Downtown pilot program to pay street performers

Bo Diddley Plaza
Photo by Seth Johnson

A Gainesville pilot program that will bring street performers to the downtown area is set to launch in the next few weeks.

The gist of the $25,000 pilot program is to pay artists—including such musicians, magicians, jugglers, dancers, story-tellers and spoken word poets—to perform at one of three pre-identified locations downtown, said Chelsea Carnes, an event coordinator the city’s parks, recreation and cultural affairs (PRCA) department.

The cultural affairs staff held focus groups with performers and surveyed downtown businesses in developing the pilot, which is slated to run on the weekends from July through November. But Carnes said she hopes to get the first contracts signed and have the first paid performances before the end of June. 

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Originally approved by the city commission on Feb. 3 as a busking pilot program, PRCA is now calling it the GNV Street Shows after consulting with the performers themselves.

“Busking does have some negative connotations, and ultimately the performers preferred the word street shows,” Carnes told the commission at its regular meeting Thursday.

During a two-week period, more than 60 performers have applied to participate in the program, she said. And the city is still taking applications through the city’s Street Shows web page.

“It’s not just a lot of applications, they are high quality,” Carnes said. “Some of the performers who have been applying could play anywhere in town, and they want to play on our sidewalks.”

The pilot programming is the beginning of a larger process to have “a much more robust and broad discussion on how to make outdoor performance a regular feature of our city,” Commissioner Reina Saco said in February.

The program will pay artists $100 an hour, and the artists also can collect tips during their performances. As part of the contract, the artists also agree to abide by a set of rules that include not blocking business entrances or sidewalks and being courteous about the volume of the performances.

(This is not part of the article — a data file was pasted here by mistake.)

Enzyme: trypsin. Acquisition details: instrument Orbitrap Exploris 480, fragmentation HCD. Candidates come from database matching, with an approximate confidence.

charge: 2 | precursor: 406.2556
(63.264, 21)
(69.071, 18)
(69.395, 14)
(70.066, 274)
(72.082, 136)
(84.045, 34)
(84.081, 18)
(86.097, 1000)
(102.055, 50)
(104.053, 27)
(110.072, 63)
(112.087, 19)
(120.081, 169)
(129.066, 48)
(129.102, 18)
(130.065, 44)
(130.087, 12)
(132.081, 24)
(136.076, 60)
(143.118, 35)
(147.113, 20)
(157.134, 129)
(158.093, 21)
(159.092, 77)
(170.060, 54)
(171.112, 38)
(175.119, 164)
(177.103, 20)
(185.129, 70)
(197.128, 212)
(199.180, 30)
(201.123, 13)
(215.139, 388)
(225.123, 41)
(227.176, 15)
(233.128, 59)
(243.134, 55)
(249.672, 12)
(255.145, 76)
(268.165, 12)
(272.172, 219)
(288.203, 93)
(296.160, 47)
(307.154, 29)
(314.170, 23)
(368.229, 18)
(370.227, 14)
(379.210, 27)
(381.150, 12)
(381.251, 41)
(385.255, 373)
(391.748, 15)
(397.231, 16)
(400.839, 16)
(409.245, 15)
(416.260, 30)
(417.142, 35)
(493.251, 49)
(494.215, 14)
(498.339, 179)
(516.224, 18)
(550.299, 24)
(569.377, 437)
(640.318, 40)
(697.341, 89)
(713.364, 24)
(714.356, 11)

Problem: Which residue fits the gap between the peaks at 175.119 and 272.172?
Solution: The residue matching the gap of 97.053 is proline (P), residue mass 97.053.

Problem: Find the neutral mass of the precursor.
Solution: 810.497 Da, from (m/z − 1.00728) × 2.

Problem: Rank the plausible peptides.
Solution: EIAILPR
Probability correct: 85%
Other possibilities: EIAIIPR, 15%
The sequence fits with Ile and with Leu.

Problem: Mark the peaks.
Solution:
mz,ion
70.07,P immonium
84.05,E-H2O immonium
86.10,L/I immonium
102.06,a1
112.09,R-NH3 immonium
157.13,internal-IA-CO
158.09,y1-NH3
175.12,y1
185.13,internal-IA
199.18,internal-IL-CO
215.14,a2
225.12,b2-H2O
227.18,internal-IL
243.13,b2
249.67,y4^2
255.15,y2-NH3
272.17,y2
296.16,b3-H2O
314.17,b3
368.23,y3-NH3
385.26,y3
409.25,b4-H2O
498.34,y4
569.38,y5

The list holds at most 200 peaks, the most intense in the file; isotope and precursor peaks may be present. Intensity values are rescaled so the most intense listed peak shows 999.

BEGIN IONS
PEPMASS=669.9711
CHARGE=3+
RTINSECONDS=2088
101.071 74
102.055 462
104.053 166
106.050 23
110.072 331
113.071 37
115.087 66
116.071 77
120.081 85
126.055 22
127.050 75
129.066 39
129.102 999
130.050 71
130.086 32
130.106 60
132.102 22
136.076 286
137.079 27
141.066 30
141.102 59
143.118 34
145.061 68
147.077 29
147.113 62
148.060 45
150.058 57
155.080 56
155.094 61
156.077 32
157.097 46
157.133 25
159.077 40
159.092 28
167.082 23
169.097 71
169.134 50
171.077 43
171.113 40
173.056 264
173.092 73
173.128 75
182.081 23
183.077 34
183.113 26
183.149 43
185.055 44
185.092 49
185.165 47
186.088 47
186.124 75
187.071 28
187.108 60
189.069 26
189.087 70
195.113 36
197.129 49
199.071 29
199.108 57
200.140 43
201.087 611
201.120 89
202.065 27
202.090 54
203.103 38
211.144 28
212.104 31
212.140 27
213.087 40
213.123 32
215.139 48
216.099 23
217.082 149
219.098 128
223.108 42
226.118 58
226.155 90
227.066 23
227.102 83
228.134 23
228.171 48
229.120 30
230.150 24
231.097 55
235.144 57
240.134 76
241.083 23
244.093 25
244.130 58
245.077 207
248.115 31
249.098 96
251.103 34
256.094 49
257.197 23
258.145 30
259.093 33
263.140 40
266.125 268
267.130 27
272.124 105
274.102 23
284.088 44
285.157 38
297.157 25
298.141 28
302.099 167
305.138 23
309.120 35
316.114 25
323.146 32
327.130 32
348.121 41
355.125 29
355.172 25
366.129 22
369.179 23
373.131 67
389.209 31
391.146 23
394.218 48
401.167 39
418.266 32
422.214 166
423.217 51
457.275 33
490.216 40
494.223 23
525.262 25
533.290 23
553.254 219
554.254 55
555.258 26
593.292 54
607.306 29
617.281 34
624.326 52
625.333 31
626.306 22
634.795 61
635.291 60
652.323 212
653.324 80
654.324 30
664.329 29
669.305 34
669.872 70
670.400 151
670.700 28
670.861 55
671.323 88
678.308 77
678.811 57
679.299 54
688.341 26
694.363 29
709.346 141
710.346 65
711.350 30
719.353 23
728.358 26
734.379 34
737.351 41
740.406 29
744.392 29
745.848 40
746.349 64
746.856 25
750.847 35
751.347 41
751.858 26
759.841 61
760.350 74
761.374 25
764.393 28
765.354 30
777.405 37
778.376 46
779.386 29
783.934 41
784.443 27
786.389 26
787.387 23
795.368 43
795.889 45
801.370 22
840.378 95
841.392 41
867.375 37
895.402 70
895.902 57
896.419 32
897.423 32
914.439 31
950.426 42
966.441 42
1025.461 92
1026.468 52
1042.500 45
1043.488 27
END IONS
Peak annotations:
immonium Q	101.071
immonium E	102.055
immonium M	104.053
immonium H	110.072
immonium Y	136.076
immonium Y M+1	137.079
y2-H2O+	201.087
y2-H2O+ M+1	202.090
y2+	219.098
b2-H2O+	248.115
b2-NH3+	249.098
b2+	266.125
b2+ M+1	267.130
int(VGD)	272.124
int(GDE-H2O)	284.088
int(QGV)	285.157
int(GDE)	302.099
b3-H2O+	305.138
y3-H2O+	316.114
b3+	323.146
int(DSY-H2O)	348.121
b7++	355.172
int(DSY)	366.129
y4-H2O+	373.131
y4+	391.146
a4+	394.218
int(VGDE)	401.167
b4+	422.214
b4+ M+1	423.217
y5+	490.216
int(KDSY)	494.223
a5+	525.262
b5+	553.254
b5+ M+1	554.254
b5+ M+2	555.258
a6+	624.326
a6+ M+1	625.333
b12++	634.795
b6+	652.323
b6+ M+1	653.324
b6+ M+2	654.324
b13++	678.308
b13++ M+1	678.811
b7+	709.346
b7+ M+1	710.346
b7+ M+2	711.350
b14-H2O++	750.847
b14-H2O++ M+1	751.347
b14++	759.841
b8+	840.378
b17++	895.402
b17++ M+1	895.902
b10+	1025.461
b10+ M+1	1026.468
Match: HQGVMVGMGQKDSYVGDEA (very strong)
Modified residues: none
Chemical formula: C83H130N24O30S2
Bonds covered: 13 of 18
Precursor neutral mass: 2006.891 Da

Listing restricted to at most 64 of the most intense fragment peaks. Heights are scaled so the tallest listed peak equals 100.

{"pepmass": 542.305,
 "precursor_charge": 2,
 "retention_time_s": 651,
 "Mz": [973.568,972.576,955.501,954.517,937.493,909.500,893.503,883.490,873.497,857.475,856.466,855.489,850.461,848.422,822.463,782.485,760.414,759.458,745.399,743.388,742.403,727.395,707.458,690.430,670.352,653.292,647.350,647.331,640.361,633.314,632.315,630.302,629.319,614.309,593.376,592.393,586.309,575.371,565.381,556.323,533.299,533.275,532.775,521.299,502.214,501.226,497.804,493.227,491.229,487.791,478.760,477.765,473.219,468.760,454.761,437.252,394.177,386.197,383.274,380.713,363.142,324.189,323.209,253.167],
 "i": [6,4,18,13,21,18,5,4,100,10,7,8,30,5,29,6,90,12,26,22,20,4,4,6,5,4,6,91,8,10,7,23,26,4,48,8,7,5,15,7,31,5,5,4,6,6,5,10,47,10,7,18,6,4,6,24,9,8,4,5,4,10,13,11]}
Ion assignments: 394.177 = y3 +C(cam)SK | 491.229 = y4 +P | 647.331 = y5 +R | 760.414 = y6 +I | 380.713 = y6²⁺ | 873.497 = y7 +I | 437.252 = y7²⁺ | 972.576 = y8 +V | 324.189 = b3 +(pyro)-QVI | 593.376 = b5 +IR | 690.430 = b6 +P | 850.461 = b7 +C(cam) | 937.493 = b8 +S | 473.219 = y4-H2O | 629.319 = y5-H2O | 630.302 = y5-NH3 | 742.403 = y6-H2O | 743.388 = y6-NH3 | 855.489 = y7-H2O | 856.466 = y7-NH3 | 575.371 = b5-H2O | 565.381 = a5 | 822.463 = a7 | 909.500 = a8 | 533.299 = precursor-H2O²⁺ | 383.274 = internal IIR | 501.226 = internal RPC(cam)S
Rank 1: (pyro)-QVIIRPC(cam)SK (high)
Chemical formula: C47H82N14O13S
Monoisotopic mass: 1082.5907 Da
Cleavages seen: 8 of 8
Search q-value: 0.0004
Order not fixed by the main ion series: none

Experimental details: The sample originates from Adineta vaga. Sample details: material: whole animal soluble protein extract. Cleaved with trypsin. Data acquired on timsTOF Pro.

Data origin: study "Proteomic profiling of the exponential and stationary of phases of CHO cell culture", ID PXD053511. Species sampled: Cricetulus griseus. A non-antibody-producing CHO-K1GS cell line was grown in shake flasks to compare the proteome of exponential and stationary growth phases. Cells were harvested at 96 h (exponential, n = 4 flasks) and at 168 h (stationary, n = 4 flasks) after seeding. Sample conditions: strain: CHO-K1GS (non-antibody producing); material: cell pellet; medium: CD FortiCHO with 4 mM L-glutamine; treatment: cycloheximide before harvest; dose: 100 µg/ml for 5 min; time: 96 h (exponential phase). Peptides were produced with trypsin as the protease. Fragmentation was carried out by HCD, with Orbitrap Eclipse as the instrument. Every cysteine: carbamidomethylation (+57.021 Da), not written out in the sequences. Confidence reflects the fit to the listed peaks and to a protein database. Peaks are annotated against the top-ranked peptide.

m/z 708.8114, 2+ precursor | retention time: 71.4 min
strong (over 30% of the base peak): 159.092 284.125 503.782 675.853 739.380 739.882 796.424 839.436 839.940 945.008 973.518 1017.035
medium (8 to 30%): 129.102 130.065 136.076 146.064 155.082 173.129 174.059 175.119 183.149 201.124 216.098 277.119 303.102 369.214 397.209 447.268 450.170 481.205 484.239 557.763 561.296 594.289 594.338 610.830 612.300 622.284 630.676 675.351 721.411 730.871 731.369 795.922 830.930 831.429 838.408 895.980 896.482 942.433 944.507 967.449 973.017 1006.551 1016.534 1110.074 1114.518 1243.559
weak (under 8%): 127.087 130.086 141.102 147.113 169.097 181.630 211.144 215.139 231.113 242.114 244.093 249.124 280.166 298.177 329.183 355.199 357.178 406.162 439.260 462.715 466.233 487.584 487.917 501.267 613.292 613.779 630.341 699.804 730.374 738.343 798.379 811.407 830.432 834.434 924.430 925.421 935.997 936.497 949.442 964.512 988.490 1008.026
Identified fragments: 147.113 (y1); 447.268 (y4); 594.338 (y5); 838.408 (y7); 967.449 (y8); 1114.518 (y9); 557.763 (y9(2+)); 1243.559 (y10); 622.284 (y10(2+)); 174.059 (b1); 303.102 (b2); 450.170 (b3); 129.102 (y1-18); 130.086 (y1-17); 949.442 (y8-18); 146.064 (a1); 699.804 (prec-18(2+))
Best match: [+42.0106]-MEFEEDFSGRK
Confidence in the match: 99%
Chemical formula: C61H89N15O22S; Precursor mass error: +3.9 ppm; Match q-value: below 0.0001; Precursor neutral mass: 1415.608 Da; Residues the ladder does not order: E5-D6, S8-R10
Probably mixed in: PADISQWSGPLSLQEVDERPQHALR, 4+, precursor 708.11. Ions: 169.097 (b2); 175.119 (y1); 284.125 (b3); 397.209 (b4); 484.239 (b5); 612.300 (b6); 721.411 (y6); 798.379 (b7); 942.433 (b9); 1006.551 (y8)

The three selected “busk stops”—also a name suggested by the performers— are:

  • Southeast First Street and Southeast Second Avenue
  • Southeast Second Place and Southeast First Street
  • Main Street and Southeast First Avenue

The sites were chosen to take into account lighting, traffic, sidewalk space and the number of pedestrians in the area, Carnes said.

“We want to position our performers in spaces where people actually walk by and hear them,” Carnes said.

In setting a preliminary schedule, the PRCA staff also looked at the schedule of Hippodrome performances, Free Fridays concert series at Bo Diddley Plaza as well as the schedules of downtown bars and music venues.

During the pilot program, the city is asking the performers to have a sign at their performance that says GNV Street Shows, and to produce photos or videos of their performance as part of a verification and promotional effort.

Carnes said the signs indicate “they are part of our program, and they are sponsored by the city – kind of celebrating the city is doing this initiative and recognizing it is part of the initiative.”

Artists asked the city in turn to promote the performance through a web site, and the Street Shows page will have an updated listing of the acts and where and when they are performing, Carnes said.

“I hope we’re able to expose people to forms of art that they wouldn’t otherwise have access to or just haven’t thought about,” Mayor Lauren Poe said Thursday. “That can be a transformative experience.”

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